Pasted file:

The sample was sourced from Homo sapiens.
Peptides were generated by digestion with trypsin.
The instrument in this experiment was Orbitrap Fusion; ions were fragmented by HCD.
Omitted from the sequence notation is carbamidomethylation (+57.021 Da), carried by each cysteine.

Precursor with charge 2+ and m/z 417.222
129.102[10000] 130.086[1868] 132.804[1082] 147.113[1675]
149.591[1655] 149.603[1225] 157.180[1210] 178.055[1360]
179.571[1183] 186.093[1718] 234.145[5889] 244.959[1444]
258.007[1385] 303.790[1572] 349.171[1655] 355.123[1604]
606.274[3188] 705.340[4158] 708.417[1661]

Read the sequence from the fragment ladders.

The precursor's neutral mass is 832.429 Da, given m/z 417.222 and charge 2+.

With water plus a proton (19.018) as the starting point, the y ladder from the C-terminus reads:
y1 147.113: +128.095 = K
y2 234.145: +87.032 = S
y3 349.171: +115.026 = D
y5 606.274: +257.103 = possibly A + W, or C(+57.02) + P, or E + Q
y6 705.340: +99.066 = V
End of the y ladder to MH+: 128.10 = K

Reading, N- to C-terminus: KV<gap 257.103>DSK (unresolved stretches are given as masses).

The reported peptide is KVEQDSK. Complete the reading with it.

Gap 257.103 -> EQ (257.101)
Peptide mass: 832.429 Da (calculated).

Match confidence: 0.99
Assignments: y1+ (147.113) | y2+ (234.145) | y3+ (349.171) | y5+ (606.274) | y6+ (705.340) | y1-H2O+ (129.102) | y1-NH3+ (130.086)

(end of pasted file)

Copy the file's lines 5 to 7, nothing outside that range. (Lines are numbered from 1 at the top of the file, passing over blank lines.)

Precursor with charge 2+ and m/z 417.222
129.102[10000] 130.086[1868] 132.804[1082] 147.113[1675]
149.591[1655] 149.603[1225] 157.180[1210] 178.055[1360]